March is Poison Prevention Month! To raise awareness, here is your guide to pet-proofing your home in order to prevent a pet poisoning.
In the House
Don’t leave any food lying around the house. Also, don’t leave pantry doors open. Remind all house guests not to feed your pet any table scraps.
Foods that are toxic to pets: alcoholic beverages, avocados, chocolate, coffee beans, fatty foods, macadamia nuts, moldy or spoiled foods, onions, raisins and grapes, salt, and yeast dough.
Secure Inside/Outside Trash Cans
Speaking of not leaving food around, this includes inside the trash can. Pets can dig their noses into trash and eat moldy, expired food. Pet owners can prevent this by keeping all trash in sealed, contained trash cans or bins.
Whether it’s human or pet meds, keep them both out of reach of pets. Don’t leave any medication unattended on the counter, lying in your purse, or in an easy-access cupboard.
Many common houseplants or flowers are toxic to your pets, especially cats. Before bringing any plant into your home, make sure it is pet-friendly. If you are uncertain, don’t risk bringing it into your home.
Keep all cleaning supplies in a cupboard that cannot be opened by your pet. To be safe, you can use a child-proof lock.
After your dog goes outside in the winter, make sure you wipe off his/her paws before coming back inside. Get all of the ice melt salt off of your dog’s paws. If he/she licks his paws without being cleaned, there is a chance of poisoning.
Common Household Items
Take note of these common items found around the house that can poison your pets: Mothballs, potpourri oils, coffee grounds, homemade play dough, fabric softener sheets, dishwashing detergent, batteries, gorilla glue, cigarettes, and hand/foot warmers.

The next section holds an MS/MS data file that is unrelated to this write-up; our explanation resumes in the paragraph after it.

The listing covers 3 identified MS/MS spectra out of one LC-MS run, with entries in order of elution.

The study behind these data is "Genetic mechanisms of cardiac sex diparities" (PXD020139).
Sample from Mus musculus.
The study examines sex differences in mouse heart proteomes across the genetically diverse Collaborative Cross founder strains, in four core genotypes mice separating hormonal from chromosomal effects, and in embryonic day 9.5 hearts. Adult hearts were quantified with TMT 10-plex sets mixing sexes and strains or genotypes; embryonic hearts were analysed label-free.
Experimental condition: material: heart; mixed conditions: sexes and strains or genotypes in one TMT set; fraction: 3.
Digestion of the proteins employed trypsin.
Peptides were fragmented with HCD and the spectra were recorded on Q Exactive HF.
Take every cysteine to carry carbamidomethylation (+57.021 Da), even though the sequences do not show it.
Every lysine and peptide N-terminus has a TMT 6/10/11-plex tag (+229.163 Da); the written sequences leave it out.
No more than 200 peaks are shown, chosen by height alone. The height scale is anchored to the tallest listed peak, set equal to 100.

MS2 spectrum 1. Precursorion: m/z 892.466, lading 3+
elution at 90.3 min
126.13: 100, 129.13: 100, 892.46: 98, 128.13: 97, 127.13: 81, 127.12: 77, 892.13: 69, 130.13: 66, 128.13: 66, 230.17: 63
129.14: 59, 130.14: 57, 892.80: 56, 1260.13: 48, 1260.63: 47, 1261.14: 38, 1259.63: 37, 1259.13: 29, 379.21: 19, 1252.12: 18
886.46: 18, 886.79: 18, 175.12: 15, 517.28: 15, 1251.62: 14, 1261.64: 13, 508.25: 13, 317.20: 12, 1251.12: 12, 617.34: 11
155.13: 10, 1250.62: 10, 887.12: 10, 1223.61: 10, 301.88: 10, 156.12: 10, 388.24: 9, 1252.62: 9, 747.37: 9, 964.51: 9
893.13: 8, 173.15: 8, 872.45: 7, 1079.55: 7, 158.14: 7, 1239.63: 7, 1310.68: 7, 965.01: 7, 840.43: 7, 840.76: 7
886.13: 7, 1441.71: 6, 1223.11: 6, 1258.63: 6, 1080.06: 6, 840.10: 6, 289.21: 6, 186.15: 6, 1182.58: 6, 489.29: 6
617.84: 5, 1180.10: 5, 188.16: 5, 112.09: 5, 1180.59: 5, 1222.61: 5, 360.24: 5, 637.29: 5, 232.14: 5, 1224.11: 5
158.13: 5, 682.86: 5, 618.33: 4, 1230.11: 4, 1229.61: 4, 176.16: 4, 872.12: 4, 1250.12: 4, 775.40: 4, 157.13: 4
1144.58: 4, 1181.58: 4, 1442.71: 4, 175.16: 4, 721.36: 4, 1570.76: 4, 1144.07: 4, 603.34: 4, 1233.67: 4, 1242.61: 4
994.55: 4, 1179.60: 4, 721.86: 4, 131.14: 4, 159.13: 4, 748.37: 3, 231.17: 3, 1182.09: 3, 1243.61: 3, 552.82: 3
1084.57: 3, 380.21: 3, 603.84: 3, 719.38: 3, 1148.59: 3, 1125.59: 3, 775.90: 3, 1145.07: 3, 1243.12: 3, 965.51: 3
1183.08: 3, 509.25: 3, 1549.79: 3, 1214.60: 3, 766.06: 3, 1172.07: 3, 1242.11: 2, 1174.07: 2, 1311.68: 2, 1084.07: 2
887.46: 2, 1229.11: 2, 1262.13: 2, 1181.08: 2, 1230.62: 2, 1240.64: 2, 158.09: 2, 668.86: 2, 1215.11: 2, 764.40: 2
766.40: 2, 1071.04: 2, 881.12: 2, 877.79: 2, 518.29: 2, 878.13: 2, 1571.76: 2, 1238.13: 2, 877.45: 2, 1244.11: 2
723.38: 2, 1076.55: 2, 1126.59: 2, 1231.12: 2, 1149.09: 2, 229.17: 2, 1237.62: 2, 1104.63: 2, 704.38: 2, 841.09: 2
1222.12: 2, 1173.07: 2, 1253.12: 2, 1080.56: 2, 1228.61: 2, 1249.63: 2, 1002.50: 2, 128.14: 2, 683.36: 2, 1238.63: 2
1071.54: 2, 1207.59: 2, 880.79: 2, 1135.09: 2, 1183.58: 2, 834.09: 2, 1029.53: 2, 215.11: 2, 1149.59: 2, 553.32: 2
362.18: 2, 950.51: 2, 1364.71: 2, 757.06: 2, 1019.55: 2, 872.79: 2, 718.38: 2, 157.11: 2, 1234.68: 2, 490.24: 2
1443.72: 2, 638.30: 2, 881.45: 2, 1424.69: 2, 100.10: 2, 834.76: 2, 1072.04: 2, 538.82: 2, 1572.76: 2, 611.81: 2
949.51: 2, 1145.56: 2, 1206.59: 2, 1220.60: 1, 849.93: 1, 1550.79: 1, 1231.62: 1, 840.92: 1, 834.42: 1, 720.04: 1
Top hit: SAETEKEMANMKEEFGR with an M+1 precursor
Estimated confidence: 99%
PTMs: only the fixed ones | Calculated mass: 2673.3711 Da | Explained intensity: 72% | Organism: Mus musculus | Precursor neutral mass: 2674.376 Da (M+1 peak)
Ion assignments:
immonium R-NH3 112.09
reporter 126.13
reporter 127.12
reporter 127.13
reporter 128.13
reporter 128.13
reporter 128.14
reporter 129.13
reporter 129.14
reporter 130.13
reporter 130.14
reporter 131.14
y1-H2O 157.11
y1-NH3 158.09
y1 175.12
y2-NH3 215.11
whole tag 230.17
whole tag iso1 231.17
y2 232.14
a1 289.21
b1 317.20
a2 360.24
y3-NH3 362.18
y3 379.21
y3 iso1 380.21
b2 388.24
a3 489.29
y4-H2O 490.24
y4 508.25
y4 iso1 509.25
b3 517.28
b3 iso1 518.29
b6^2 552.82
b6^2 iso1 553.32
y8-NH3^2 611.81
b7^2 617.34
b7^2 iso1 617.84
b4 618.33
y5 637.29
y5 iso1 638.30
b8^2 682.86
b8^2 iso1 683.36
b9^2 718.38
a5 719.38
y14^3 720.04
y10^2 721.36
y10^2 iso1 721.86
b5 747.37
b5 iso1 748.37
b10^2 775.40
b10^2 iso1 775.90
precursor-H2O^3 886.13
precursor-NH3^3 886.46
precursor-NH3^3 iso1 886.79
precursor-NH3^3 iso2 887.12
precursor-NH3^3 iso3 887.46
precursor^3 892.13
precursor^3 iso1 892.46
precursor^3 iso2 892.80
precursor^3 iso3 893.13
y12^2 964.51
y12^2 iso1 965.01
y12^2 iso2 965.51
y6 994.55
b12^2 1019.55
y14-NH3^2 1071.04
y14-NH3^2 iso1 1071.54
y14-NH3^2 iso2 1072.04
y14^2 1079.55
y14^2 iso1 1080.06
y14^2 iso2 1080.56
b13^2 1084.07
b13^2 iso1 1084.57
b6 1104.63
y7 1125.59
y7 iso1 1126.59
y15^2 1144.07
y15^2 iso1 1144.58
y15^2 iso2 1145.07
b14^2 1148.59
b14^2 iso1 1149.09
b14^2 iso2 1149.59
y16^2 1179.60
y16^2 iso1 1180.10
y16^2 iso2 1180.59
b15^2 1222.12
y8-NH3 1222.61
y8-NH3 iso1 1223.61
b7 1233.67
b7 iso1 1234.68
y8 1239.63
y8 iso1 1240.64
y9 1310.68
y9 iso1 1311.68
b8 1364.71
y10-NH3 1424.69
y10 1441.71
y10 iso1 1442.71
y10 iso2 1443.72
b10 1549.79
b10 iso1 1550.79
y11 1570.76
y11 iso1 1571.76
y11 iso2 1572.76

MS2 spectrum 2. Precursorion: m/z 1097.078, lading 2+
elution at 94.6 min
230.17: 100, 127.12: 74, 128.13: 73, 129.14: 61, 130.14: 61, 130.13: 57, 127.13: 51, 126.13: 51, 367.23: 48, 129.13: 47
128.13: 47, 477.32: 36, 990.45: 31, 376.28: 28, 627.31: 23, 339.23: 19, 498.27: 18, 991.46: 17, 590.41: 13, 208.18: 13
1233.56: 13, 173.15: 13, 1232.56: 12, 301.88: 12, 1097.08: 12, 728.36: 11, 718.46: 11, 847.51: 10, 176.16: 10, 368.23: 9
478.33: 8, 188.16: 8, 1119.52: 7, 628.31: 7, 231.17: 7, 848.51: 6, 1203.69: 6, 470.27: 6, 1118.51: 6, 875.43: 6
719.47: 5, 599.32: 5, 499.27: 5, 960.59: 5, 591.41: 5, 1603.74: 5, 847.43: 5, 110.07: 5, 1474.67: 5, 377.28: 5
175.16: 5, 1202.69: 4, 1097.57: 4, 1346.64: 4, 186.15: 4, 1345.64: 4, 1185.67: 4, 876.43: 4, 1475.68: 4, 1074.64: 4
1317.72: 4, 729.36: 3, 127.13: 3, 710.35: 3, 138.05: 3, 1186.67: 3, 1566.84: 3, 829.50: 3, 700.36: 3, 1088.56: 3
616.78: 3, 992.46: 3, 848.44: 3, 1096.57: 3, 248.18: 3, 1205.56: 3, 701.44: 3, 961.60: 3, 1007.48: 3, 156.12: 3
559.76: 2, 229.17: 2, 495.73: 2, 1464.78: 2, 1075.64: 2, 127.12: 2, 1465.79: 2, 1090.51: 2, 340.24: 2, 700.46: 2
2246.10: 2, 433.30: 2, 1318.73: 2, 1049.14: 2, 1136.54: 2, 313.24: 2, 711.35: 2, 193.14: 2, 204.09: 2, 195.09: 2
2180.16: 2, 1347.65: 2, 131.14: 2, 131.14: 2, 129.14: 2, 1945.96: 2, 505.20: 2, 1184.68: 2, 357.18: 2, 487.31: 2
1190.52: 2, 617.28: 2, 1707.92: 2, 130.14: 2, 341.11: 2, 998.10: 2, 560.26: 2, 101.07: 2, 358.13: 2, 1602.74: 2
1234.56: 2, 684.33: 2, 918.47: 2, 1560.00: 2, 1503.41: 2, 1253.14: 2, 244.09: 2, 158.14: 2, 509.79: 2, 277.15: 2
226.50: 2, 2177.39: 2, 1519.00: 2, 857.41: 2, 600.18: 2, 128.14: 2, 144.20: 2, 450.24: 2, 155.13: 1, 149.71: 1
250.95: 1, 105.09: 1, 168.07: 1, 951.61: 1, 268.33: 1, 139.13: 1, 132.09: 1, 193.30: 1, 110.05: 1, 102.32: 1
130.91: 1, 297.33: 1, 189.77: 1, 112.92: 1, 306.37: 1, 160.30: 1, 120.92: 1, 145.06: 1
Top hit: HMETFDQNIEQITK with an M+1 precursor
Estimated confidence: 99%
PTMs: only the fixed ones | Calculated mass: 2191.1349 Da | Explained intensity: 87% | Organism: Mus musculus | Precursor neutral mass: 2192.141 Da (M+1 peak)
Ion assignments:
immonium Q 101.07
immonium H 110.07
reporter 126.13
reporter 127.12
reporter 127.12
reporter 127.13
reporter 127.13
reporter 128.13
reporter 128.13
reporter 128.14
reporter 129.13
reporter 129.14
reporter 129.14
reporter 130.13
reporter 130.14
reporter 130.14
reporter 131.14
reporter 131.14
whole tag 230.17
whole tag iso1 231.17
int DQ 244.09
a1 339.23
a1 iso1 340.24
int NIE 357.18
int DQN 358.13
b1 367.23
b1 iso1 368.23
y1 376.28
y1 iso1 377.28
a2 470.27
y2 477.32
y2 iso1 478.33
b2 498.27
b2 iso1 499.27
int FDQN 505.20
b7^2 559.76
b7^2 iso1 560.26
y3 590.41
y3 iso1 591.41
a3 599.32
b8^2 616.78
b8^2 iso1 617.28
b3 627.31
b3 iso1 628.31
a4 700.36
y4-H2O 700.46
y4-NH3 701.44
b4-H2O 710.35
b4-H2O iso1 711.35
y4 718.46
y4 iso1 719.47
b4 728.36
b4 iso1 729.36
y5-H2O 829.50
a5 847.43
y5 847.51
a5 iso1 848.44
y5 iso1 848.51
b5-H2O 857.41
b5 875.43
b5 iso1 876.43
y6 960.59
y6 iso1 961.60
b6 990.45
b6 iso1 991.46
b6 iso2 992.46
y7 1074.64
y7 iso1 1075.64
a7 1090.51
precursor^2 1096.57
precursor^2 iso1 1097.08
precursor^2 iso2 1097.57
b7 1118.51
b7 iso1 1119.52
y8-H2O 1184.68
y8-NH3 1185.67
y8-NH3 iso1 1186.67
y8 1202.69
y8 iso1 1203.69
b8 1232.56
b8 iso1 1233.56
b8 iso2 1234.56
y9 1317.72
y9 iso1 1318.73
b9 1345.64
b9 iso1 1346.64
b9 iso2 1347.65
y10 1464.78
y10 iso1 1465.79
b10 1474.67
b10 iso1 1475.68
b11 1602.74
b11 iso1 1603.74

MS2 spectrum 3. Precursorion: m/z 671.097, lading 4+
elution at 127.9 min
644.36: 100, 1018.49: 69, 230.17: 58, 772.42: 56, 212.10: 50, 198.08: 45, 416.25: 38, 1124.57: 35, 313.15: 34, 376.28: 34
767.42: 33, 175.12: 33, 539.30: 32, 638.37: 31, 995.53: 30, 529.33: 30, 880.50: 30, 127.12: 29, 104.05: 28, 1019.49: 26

In the Garage
Hose down the area if you spill any chemical fluids in your garage or driveway. Keep your pet away from the contaminated area.
Keep car necessities such as gasoline, antifreeze, oil, etc… on high shelves in the garage to save your pet from accidentally licking up a spill.
If you use any rodenticides, keep them out of your pet’s reach. Make sure your pet cannot access any traps that you set around the house. If your pet ingests a rat that was poisoned, your pet can also be poisoned.
In the Backyard
Know which plants, trees, and vegetables are poisonous to your pets and which ones are safe. Lily of the valley, oleander, rhododendron, azalea, yew and foxglove can affect your pet’s heart. Rhubarb leaves and certain species of lily can cause kidney failure. Cycads and some species of mushrooms can cause liver failure.
If you use any chemicals on your lawn or garden, keep your pets away from the area. Weed killer or insecticide can also be dangerous to your pets.
If you suspect your pet has ingested a poisonous item, call your veterinarian right away. If he/she is unavailable or busy with other appointments, call the Animal Emergency & Referral Center of Minnesota. Both our Oakdale and St. Paul locations are open 24/7, all year round.